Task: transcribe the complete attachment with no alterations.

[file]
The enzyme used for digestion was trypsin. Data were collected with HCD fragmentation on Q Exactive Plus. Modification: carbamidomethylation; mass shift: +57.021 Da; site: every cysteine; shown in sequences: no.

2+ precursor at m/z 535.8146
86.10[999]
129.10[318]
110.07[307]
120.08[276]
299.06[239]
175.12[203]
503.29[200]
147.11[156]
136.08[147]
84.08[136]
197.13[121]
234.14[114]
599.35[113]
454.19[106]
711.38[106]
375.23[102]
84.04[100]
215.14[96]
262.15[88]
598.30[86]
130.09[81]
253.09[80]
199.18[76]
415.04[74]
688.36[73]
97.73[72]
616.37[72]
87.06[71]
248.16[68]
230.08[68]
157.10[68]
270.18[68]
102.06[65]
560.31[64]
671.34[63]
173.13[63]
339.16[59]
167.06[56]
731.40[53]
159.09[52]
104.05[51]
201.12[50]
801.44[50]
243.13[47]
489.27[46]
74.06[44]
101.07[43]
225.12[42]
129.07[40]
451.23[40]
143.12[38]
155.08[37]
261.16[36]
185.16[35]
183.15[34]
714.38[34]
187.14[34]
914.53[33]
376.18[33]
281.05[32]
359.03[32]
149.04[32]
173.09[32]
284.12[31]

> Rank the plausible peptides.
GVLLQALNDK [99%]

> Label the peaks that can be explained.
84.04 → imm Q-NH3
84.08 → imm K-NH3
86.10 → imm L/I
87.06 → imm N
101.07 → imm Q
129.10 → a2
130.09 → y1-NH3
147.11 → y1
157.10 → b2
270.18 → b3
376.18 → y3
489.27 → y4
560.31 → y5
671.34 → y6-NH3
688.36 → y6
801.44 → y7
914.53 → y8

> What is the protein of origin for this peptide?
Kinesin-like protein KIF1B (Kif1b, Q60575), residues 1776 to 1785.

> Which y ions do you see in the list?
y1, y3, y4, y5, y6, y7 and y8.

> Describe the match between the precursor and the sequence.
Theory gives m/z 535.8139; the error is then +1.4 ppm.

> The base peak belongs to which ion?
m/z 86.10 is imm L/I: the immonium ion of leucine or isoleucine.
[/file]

The enzyme used for digestion was trypsin. Data were collected with HCD fragmentation on Q Exactive Plus. Modification: carbamidomethylation; mass shift: +57.021 Da; site: every cysteine; shown in sequences: no.

2+ precursor at m/z 535.8146
86.10[999]
129.10[318]
110.07[307]
120.08[276]
299.06[239]
175.12[203]
503.29[200]
147.11[156]
136.08[147]
84.08[136]
197.13[121]
234.14[114]
599.35[113]
454.19[106]
711.38[106]
375.23[102]
84.04[100]
215.14[96]
262.15[88]
598.30[86]
130.09[81]
253.09[80]
199.18[76]
415.04[74]
688.36[73]
97.73[72]
616.37[72]
87.06[71]
248.16[68]
230.08[68]
157.10[68]
270.18[68]
102.06[65]
560.31[64]
671.34[63]
173.13[63]
339.16[59]
167.06[56]
731.40[53]
159.09[52]
104.05[51]
201.12[50]
801.44[50]
243.13[47]
489.27[46]
74.06[44]
101.07[43]
225.12[42]
129.07[40]
451.23[40]
143.12[38]
155.08[37]
261.16[36]
185.16[35]
183.15[34]
714.38[34]
187.14[34]
914.53[33]
376.18[33]
281.05[32]
359.03[32]
149.04[32]
173.09[32]
284.12[31]

> Rank the plausible peptides.
GVLLQALNDK [99%]

> Label the peaks that can be explained.
84.04 → imm Q-NH3
84.08 → imm K-NH3
86.10 → imm L/I
87.06 → imm N
101.07 → imm Q
129.10 → a2
130.09 → y1-NH3
147.11 → y1
157.10 → b2
270.18 → b3
376.18 → y3
489.27 → y4
560.31 → y5
671.34 → y6-NH3
688.36 → y6
801.44 → y7
914.53 → y8

> What is the protein of origin for this peptide?
Kinesin-like protein KIF1B (Kif1b, Q60575), residues 1776 to 1785.

> Which y ions do you see in the list?
y1, y3, y4, y5, y6, y7 and y8.

> Describe the match between the precursor and the sequence.
Theory gives m/z 535.8139; the error is then +1.4 ppm.

> The base peak belongs to which ion?
m/z 86.10 is imm L/I: the immonium ion of leucine or isoleucine.